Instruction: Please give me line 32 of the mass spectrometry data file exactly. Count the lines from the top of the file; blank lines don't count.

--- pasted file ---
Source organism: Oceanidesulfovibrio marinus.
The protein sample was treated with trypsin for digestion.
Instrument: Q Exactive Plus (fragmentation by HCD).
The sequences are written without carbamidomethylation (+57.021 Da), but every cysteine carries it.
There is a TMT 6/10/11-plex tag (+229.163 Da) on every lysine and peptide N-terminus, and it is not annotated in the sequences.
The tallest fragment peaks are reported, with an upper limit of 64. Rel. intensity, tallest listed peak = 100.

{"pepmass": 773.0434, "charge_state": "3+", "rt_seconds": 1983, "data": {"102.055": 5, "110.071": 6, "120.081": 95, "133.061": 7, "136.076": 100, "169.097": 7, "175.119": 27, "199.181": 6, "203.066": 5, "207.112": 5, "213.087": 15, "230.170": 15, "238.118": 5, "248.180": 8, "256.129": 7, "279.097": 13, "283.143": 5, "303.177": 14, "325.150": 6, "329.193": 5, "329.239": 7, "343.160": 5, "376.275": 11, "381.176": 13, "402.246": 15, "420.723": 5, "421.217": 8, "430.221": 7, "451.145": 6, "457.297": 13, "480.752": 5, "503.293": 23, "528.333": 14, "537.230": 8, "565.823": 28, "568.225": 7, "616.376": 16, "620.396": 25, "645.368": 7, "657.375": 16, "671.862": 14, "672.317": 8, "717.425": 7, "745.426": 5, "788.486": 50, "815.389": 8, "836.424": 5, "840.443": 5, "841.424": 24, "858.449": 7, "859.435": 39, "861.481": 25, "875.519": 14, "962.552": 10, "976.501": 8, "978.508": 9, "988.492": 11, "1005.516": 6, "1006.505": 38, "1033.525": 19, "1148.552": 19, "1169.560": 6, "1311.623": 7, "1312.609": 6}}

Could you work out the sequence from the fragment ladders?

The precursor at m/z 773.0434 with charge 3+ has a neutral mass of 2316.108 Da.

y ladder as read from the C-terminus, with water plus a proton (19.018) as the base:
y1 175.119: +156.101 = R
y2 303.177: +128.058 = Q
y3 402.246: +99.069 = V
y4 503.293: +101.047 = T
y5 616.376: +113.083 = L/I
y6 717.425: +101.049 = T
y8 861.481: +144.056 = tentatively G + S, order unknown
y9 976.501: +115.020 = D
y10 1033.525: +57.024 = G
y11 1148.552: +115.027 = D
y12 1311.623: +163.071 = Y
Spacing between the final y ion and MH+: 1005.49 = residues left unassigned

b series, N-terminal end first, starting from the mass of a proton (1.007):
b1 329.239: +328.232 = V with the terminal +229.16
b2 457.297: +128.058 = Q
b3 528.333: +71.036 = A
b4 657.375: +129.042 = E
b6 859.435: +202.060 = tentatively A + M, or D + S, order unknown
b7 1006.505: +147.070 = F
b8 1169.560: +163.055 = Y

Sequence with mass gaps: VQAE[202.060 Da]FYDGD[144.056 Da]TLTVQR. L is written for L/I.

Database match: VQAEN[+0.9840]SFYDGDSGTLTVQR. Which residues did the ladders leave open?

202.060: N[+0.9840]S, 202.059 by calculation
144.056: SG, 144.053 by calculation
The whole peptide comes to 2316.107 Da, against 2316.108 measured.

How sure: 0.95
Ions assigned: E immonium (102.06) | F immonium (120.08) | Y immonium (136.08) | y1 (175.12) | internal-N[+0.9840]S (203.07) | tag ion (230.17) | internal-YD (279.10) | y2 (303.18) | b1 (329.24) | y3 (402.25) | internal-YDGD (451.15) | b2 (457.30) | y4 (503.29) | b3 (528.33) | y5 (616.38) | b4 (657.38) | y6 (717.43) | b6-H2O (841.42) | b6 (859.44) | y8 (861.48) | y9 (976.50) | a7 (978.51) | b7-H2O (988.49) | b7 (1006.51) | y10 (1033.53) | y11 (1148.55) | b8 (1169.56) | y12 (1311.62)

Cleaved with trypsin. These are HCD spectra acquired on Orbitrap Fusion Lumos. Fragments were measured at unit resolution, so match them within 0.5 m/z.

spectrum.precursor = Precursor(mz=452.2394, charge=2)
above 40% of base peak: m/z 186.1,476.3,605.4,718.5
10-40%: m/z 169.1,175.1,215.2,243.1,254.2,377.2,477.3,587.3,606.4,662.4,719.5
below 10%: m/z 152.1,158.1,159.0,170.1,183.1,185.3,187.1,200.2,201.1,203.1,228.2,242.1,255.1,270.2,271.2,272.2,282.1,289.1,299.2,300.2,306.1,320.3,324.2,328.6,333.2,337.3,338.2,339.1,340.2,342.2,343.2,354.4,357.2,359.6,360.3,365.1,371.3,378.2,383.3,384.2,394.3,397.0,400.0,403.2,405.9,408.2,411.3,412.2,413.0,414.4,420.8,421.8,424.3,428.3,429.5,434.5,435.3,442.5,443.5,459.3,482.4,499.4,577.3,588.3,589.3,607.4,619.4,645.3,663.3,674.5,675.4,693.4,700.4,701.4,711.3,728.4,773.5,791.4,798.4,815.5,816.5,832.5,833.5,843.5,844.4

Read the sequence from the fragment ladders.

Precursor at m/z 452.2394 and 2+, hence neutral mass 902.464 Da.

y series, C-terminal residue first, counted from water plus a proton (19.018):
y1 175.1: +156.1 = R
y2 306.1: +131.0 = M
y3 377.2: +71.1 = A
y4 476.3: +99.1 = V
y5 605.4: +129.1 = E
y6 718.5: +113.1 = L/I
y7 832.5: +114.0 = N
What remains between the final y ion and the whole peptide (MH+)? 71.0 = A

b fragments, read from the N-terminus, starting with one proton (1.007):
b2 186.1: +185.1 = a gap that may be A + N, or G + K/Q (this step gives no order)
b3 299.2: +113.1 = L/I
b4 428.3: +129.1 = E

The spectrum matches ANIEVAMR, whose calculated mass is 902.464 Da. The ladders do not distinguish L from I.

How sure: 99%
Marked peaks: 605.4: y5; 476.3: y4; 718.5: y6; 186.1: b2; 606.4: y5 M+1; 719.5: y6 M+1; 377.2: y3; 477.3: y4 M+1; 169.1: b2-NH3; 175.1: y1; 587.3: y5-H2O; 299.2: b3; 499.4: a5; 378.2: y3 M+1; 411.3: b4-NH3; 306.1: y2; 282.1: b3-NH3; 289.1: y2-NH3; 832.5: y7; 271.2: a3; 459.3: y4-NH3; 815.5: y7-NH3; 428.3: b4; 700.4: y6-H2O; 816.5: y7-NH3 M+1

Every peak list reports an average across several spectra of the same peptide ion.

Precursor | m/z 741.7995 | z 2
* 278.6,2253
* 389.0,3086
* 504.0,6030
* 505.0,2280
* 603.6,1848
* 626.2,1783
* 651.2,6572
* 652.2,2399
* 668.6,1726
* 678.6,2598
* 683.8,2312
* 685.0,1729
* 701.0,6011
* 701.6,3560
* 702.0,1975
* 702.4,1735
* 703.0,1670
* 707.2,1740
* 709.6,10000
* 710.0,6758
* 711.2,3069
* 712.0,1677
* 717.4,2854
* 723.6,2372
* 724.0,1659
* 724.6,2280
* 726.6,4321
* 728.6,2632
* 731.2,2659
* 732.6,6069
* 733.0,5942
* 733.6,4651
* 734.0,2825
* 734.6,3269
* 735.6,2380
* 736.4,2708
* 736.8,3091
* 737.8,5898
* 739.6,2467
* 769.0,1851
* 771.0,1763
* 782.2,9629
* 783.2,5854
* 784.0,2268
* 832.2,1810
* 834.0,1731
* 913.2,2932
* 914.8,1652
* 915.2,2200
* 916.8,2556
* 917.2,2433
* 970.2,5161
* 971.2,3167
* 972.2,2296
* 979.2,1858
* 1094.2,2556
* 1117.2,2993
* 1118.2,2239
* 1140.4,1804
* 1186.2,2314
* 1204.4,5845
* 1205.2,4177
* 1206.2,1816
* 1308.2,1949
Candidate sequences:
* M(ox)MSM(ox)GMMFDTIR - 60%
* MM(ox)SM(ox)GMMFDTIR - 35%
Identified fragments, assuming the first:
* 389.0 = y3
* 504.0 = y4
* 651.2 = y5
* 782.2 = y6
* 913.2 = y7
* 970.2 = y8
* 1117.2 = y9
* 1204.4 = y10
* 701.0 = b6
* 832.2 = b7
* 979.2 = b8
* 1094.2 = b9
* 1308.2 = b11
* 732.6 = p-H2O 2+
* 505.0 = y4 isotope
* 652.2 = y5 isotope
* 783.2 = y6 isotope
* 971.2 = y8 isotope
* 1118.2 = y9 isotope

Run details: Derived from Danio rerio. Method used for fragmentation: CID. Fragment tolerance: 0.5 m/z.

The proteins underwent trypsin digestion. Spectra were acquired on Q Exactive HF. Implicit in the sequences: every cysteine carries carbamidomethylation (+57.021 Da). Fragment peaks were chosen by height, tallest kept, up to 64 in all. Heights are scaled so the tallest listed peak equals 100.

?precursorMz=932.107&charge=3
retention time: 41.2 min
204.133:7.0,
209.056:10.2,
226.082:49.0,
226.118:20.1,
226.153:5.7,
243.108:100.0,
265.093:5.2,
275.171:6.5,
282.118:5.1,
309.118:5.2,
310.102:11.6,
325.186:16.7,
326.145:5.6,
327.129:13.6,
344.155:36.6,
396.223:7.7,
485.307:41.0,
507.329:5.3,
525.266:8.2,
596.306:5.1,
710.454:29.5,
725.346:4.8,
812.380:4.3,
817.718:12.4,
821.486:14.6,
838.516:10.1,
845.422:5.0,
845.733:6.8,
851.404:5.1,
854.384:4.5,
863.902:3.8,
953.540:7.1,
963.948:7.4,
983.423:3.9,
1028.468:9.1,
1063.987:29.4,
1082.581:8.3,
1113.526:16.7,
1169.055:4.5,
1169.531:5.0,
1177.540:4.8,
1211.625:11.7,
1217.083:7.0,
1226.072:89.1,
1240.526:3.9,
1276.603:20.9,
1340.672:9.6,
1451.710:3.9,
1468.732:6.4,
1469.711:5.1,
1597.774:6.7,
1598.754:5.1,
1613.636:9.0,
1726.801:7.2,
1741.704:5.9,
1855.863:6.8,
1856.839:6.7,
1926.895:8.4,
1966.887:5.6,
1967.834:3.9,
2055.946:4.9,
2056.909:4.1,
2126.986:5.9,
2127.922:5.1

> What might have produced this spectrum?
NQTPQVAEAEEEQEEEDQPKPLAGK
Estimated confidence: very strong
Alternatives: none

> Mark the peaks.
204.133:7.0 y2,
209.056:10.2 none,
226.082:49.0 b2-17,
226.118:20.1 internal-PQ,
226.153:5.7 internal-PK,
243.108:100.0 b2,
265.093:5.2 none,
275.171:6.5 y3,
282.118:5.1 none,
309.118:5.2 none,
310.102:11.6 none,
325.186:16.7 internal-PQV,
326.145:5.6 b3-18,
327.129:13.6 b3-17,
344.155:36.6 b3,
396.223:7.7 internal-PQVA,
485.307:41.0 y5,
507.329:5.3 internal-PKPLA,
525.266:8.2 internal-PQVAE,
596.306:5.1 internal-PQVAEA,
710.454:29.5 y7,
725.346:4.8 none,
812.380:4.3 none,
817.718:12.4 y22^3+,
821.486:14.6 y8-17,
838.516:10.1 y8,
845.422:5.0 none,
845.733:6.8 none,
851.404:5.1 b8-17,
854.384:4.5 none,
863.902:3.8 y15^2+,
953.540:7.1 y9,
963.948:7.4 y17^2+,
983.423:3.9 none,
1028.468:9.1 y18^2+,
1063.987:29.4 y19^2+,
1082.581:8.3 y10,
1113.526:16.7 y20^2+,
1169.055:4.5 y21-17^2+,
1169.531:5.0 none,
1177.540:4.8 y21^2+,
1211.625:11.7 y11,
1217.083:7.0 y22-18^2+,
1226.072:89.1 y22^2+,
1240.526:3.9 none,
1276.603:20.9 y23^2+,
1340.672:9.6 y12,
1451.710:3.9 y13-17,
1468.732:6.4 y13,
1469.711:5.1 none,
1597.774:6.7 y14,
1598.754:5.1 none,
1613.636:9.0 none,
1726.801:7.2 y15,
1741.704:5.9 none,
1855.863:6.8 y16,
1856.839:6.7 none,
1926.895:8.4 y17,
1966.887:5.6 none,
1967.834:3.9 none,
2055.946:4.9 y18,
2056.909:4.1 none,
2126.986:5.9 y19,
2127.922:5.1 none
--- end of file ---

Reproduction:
Database match: VQAEN[+0.9840]SFYDGDSGTLTVQR. Which residues did the ladders leave open?